It's estimated that 22 American veterans die by suicide every day. That's nearly one every hour, of every day, of every week, of every month. That's over 8,000 veterans every year.
And that number almost included Kris Goldsmith.
Kris is an Army veteran from Long Island, NY. He deployed to Iraq in 2005, where he went on more than 300 missions. Kris left the Army in 2007 with a "general discharge" after he attempted to take his own life. Kris' "less-than-honorable" discharge status made him ineligible for the GI Bill and was unemployable for two years. But thanks to strong support and personal courage, Kris made it through. And not only is he surviving, he's thriving. He is tackling the process of recovery from PTSD and attending Nassau Community College -- where he's president of the student veterans group. He's a survivor. And now he wants to save others.
Kris is one of 32 vets who came to Washington this week from across the country to advocate at IAVA's 10th Annual Storm the Hill. In past years, we fought for the Post-9/11 GI Bill, guaranteed funding for the VA in case of a government shutdown (which came in handy this past year), increased employment support, demanded better care for female veterans, and more.
Each year is historic. But this year, it's different. It seems more personal to everyone involved. That's because we're combating veteran suicide. We know it's not just about changing broken bureaucracies, it's about literally saving lives.
This week, Kris and our veteran leaders launched our most important initiative ever: We've Got Your Back: IAVA's Campaign to Combat Suicide. At over 125 meetings with Congress, the VA, the DoD and the White House, they're urging policymakers to adopt changes to bridge the gaps in care and break through the stigma that is too often associated with seeking help.
The campaign came from extensive research. Every year, we survey our membership about the most pressing issues facing the community. This year, mental health was their top concern. And 47% told us they knew an Iraq or Afghanistan veteran who attempted suicide. This made it clear that combating suicide was our latest call to action.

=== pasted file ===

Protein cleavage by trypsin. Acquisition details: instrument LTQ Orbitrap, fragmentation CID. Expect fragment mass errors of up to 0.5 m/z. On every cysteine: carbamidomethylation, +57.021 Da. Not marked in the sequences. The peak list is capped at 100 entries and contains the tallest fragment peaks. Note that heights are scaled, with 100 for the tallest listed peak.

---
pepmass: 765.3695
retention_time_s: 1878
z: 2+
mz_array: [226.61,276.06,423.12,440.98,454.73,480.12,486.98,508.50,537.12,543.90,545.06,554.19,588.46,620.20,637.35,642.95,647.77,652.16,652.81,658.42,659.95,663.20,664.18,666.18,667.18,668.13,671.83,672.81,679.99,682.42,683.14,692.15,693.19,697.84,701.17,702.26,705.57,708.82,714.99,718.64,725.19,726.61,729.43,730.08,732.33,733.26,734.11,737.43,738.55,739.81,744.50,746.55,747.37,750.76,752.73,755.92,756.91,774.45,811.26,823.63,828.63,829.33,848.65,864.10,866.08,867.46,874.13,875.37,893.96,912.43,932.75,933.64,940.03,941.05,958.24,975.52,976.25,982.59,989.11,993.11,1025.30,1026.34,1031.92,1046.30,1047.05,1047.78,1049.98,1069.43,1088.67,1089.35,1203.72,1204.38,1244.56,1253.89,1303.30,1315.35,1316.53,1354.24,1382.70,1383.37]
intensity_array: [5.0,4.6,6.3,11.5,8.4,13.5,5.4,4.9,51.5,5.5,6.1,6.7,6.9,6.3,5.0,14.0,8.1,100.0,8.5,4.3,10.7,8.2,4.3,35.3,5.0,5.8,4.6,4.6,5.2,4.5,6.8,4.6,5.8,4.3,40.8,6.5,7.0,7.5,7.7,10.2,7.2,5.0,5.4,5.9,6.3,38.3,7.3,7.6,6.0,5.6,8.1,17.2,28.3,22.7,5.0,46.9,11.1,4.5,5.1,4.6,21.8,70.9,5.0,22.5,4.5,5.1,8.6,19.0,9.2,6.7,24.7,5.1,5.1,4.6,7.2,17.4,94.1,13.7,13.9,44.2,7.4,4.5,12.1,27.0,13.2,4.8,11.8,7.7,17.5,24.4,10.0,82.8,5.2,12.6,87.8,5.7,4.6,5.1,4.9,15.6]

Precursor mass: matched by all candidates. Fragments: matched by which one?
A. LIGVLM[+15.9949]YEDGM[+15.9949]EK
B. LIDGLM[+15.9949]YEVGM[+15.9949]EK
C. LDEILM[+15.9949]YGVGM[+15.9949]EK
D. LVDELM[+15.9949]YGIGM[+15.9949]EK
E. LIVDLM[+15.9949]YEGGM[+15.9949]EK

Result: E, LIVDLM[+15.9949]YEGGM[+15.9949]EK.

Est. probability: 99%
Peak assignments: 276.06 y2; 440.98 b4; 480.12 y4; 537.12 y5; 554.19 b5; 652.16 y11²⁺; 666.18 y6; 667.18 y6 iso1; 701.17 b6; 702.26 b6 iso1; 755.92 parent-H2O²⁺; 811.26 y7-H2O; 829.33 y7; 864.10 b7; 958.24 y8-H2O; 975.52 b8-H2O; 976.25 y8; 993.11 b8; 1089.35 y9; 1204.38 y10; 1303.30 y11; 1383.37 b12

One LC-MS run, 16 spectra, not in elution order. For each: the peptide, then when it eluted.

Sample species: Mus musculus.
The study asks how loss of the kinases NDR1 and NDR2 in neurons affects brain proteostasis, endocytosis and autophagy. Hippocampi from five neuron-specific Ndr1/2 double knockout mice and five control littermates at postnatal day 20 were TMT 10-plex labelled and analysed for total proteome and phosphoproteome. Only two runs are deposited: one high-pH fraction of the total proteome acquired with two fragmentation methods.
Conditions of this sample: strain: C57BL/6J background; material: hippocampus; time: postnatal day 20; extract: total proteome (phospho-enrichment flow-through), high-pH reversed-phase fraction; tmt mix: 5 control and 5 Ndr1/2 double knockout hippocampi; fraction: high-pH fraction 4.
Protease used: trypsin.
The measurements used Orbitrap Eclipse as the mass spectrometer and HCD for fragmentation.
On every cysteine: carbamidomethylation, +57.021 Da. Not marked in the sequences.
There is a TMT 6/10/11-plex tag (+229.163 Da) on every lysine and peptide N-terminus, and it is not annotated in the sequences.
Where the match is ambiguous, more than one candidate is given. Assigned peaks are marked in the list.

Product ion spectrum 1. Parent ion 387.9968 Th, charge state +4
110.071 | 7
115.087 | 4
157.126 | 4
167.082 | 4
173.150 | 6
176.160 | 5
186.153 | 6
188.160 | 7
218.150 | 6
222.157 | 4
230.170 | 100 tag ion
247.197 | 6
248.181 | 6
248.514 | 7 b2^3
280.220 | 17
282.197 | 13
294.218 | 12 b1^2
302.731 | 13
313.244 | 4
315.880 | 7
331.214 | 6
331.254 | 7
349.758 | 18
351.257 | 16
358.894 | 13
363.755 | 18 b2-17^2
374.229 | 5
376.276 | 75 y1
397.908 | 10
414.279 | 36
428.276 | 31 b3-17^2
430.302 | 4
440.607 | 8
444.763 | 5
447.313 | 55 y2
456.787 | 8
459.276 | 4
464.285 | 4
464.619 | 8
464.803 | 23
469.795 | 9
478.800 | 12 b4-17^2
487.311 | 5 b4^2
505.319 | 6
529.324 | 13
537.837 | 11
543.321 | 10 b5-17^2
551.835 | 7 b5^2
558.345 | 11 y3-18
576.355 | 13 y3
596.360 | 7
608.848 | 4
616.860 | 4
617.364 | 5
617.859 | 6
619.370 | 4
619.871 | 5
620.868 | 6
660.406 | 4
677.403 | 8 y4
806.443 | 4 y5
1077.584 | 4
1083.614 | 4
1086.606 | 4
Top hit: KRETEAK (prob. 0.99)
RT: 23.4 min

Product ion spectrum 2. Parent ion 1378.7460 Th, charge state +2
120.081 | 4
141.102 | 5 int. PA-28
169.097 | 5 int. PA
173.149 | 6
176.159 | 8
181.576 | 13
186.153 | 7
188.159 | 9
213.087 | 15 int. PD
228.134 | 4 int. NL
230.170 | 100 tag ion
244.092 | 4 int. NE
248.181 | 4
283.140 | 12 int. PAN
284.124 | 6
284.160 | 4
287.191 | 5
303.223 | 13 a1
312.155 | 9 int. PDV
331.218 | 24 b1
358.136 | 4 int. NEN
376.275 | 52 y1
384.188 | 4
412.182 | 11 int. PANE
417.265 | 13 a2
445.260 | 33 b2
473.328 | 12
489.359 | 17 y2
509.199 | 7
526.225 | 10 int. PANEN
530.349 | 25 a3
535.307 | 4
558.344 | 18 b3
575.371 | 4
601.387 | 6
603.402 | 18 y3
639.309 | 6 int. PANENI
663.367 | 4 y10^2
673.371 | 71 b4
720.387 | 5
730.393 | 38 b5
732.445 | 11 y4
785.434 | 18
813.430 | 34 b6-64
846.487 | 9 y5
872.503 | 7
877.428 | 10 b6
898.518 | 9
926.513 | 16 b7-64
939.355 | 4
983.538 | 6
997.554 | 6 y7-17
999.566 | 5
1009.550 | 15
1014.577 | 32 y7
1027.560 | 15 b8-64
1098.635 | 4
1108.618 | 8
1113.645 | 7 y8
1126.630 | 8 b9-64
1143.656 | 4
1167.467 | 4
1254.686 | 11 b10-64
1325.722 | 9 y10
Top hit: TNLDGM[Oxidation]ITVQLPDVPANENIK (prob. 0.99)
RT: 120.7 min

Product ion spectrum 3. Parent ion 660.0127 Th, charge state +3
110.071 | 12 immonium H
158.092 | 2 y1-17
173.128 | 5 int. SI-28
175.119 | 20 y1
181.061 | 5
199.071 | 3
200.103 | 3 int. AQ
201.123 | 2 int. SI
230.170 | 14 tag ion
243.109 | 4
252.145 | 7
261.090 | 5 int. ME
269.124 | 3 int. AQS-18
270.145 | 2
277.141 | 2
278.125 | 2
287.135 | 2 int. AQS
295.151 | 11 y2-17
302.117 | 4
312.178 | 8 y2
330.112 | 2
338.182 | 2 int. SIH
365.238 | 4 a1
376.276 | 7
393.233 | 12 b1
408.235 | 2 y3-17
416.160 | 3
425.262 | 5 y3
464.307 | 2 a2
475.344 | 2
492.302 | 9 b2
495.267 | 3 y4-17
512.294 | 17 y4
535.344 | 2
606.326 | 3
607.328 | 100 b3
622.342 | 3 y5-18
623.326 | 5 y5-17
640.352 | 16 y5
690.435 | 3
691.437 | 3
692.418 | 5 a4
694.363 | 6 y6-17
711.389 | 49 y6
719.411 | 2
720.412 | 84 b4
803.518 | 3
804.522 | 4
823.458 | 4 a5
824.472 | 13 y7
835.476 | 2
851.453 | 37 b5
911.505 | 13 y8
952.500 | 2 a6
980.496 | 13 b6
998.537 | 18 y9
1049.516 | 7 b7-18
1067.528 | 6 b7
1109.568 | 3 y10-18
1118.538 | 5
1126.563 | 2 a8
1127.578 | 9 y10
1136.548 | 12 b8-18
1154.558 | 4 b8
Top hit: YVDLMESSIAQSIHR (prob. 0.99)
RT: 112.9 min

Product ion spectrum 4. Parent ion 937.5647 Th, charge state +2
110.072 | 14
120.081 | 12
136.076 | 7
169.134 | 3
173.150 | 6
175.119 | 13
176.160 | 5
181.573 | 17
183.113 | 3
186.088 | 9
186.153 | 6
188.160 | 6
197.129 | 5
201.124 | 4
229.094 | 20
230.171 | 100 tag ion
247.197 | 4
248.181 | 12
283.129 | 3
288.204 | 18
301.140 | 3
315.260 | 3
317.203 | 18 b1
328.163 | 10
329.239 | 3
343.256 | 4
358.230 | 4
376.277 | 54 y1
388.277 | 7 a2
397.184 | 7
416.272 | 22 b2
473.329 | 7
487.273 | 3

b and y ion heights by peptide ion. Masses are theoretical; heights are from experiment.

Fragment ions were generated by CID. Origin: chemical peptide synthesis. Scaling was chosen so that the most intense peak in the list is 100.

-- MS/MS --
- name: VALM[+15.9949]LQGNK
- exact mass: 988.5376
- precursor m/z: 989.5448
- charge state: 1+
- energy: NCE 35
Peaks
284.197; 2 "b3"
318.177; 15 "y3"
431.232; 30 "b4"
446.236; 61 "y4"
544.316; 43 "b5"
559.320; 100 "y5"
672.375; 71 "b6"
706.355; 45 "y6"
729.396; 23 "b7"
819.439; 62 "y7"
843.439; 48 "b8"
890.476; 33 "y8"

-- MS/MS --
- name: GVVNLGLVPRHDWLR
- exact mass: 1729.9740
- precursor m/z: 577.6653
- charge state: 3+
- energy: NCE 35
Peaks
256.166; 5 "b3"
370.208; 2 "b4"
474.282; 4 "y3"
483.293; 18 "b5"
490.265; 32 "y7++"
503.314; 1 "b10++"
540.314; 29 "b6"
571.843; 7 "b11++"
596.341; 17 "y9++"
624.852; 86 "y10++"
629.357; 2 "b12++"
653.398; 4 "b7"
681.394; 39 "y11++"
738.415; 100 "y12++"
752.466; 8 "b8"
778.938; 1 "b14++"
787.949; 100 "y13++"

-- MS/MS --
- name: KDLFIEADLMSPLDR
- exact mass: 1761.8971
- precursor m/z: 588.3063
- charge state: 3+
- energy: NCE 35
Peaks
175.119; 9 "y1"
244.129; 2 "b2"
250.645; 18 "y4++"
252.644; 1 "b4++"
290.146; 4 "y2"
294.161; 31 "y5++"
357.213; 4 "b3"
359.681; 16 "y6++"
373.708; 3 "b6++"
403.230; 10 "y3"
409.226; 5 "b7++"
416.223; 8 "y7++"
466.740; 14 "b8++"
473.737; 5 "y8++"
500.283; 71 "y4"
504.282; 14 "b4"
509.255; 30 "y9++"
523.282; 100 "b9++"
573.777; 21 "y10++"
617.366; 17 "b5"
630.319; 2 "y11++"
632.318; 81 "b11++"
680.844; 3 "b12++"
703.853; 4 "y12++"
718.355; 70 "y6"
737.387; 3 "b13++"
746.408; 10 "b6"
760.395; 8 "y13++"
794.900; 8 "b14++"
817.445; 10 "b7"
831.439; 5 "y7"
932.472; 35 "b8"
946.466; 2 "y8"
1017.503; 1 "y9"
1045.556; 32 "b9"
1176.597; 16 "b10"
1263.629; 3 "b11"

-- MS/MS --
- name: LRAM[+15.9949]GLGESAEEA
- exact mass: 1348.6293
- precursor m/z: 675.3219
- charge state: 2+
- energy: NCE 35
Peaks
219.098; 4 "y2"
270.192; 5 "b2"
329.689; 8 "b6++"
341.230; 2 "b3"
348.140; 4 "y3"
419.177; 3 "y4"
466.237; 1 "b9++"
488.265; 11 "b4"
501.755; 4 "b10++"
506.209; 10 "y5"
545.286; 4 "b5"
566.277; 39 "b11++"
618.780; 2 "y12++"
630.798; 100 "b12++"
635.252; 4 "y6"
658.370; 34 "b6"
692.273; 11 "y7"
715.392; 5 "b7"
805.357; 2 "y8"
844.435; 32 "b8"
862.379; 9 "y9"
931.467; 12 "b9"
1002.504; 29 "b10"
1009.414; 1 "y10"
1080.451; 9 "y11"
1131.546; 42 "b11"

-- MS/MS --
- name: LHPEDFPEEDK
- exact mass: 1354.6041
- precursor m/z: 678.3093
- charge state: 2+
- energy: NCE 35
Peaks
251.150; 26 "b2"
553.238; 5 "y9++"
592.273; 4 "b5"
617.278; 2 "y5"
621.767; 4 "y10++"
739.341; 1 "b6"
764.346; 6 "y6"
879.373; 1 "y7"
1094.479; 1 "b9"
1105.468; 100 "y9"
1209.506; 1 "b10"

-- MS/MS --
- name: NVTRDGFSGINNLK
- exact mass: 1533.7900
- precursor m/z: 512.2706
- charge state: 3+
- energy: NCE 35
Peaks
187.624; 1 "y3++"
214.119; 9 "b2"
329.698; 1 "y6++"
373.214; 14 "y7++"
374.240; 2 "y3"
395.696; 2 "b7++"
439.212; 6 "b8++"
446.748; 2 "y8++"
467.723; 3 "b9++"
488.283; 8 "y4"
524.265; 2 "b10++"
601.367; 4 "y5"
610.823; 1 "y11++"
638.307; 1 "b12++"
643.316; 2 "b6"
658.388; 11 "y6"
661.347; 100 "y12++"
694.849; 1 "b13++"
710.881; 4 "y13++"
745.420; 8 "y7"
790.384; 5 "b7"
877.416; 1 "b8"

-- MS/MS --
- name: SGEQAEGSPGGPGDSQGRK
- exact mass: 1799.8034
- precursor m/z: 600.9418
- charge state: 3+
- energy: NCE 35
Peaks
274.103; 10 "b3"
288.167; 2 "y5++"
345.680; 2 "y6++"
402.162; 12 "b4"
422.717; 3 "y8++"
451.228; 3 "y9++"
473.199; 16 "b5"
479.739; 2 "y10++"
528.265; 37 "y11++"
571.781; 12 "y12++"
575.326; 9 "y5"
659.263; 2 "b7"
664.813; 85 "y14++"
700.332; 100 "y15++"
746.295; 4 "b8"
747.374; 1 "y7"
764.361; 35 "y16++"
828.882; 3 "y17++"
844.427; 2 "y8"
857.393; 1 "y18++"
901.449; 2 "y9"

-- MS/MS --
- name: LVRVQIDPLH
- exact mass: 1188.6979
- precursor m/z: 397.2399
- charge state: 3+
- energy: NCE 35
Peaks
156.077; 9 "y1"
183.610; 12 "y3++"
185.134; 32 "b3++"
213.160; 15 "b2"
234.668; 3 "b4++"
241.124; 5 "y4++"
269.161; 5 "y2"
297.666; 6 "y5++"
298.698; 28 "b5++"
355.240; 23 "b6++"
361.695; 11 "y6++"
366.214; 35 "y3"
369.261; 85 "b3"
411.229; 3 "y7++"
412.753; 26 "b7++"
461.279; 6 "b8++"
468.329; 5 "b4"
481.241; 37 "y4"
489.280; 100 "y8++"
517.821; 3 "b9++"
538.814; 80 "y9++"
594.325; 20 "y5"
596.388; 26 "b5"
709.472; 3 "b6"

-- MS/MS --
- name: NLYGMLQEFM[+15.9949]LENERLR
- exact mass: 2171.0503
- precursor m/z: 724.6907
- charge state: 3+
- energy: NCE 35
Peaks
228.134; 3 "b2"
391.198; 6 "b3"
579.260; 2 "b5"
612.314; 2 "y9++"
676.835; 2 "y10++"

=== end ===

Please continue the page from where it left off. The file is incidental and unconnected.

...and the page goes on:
So we created a set of guiding principles. We call it AC5. The A is Access (vets need access to quality care whenever they seek it). And the Cs are: Capacity (services must be able to meet demand), Care (vets deserve evidenced-based, high quality programs), Crisis (vets in crisis deserve proactive, effective support programs), Continuity: (no vet should fall in the cracks between programs and services), and Community (the public must be involved in encouraging vets to seek care).
With these in mind, we're calling on the president to sign a veteran suicide-focused Executive Order. It should announce a Call to Service to mental health providers, name a National Director of Suicide Prevention, and review and upgrade wrongful discharges for vets erroneously discharged (and now ineligible for services and benefits). In our meeting with the White House this week we told them that as well.
And we're calling on Congress to quickly support and pass the historic and comprehensive Suicide Prevention for America's Veterans (SAV) Act. IAVA will be standing with Senator John Walsh (D-MT), one of two combat veterans in the Senate, Thursday morning as he announces historic, comprehensive legislation at our National Day of Action.
In addition to passing this legislation, we've also identified three things that Congress and the VA can do right now to combat suicide. Firstly, they can fill the 1,000 mental health care jobs that are open on USAJobs. We know that getting vets immediate counseling works to stop suicide, so let's fill these jobs. Another thing they can do is increase mental health care eligibility for combat vets from 5 years from discharge to at least 15 years. We know that some invisible wounds of war can take time to emerge, or that it can take time for veterans to recognize that they need help. This change will get vets treatment when they actually need help, not leave them outside the system. Finally, they can ensure that veterans receive immediate and seamless care in the VA upon discharge. Too many vets are being left in limbo because of a basic lack of communication.
But Washington can't do it alone. Our veterans need the public to support these principles and get involved at the local level. We need America to show us that they really have our back.
They need to do it for Kris. And for the 22 veterans that we tragically lose every day.
Tomorrow, young veterans are planting 1,892 American flags on the National Mall. One for every single veteran that has died by suicide so far this year. Kris will be there too. And he hopes America will hear his story and take action to prevent it from happening to anyone else.
After 13 years of war, it's the least our nation can do to honor his service and that of millions like him.
Learn more and get involved at StormtheHill.org.